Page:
For bonds’ sake

For bonds’ sake




by James Redpath, Curtis Elkington, Mawer Investment Management, via The Art of Boring Blog

Conversations about increasing interest rates and their impact on bond investments have recently spiked in Canada. Since bonds are traditionally viewed as an investment that provides a steady stream of income while acting as a safety net within an overall balanced portfolio, an environment of rising interest rates understandably causes unease: it can decrease the price of bonds and therefore can negatively impact performance.

While we share the same concern, we also think some of the prevailing discussions oversimplify the relationship between interest rates and bonds and require a bit more context. We may want to think twice about knee-jerk shunning of the asset class.

Right off the bat, what should be kept in mind is that the interest rate most commonly referred to in media articles is the overnight interest rate, which we will refer to here as simply ‘interest rate’. For anything longer than the overnight rate, we will use ‘yield’ and/or ‘yield curve’.

While the Bank of Canada controls the overnight interest rate (represented by the red dot in the graph below) and has some influence on the short end of the yield curve, medium to long-term yields are a different story. Medium and long-term yields tend to be driven by long-term factors outside of the Bank of Canada’s direct control, such as potential economic growth and inflation dynamics, supply and demand, and global influences.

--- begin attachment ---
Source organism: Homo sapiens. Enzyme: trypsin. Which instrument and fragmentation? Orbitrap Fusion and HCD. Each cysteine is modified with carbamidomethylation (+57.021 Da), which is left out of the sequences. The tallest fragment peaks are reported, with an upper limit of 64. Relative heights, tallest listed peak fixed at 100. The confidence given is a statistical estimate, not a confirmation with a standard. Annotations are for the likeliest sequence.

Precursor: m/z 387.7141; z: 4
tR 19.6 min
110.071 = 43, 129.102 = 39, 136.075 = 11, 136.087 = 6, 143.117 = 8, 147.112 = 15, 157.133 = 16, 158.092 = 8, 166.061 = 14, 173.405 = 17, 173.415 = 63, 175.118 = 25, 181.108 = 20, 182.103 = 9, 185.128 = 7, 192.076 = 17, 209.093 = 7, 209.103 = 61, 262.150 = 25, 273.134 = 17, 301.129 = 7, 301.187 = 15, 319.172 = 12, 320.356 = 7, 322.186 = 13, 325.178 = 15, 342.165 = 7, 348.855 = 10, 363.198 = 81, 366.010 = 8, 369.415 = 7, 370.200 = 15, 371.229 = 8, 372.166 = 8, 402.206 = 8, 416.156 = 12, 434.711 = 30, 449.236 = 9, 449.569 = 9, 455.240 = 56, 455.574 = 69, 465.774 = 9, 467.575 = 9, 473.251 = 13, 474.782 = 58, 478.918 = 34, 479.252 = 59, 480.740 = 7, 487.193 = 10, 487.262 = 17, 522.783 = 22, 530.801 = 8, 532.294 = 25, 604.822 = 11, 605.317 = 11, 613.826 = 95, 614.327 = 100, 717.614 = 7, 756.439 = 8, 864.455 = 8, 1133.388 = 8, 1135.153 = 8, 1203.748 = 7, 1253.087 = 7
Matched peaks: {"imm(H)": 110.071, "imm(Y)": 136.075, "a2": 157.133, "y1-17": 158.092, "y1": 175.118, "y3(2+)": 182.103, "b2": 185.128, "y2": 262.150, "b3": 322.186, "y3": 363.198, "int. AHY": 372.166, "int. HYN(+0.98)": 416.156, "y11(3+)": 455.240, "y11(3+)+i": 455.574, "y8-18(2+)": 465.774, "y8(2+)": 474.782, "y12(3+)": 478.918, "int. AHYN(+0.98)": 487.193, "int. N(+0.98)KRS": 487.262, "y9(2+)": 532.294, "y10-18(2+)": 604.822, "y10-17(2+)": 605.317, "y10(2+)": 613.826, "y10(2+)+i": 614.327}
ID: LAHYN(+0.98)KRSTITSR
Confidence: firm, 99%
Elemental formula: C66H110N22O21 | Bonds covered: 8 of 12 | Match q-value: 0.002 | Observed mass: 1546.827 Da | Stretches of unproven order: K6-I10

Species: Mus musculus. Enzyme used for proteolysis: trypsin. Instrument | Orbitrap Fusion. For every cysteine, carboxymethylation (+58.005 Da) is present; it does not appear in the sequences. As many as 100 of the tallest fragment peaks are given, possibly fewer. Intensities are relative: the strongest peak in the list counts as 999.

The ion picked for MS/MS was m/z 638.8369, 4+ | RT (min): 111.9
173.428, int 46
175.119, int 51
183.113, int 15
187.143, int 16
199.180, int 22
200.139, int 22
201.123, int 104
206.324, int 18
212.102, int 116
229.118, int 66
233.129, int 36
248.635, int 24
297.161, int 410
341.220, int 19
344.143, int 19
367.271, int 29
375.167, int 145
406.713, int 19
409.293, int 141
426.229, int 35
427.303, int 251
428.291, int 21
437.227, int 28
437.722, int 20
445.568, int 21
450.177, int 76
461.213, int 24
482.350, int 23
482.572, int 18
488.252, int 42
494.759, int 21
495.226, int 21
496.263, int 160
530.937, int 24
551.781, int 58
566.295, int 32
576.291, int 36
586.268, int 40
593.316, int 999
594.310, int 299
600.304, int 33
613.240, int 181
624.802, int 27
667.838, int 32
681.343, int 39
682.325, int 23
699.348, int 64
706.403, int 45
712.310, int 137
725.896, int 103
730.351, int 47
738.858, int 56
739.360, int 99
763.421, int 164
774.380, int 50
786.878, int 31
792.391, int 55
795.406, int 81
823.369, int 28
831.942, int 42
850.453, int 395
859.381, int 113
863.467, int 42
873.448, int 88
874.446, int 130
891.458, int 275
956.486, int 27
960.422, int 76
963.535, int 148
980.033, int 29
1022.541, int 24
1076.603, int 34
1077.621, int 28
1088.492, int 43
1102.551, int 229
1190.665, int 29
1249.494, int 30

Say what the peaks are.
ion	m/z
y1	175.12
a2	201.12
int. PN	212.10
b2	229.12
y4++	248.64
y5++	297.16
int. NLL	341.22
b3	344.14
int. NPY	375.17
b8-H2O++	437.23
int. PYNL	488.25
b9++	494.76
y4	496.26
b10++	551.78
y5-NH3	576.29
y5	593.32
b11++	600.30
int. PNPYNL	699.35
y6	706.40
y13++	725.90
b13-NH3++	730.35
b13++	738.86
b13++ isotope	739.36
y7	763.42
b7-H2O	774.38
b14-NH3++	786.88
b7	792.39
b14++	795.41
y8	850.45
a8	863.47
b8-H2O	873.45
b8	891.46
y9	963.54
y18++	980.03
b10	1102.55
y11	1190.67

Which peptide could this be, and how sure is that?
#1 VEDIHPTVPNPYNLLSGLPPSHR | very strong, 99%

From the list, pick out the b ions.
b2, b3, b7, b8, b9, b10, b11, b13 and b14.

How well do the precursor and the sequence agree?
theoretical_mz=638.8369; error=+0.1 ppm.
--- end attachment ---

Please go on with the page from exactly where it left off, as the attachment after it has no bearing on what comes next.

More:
Sources: Bloomberg and FactSet

Thus, pinning too much importance and conversation onto that red dot doesn’t provide a holistic picture since the Fund has a diverse maturity structure and exposure to multiple sectors—all of which can have different influences on performance. While shifts higher in the yield curve over the short-run will likely negatively impact a bond portfolio, over a longer time horizon, the effects might be surprisingly positive.

Why? Although it may seem counter-intuitive, if you have a long-term time horizon, an increase in bond yields is usually more beneficial than if yields remained lower as the performance of a bond fund is influenced by the level and slope of the yield curve over time. Another important factor is the pace yields rise relative to the time it takes to recover lost performance. While there could be short-term pain, maintaining a long-term horizon allows an investor to reinvest at a higher yield—which, over time, typically outweighs the negative short-term impact. Simply put, the higher yields are, the higher the income an investor receives when cash flows are re-invested.

Supporting research has corroborated this thinking. One standout report from PIMCO investigated how rising yield curves affected the long-term returns of the Barclays U.S. Aggregate Bond Index. The report tested multiple scenarios by shifting the yield curve higher either instantaneously, or gradually over time, and analyzed the bond index’s performance. An overarching theme that arose from these scenarios was that if an investor had a long time horizon, an increase in yields could actually be more beneficial for performance than if yields remained lower.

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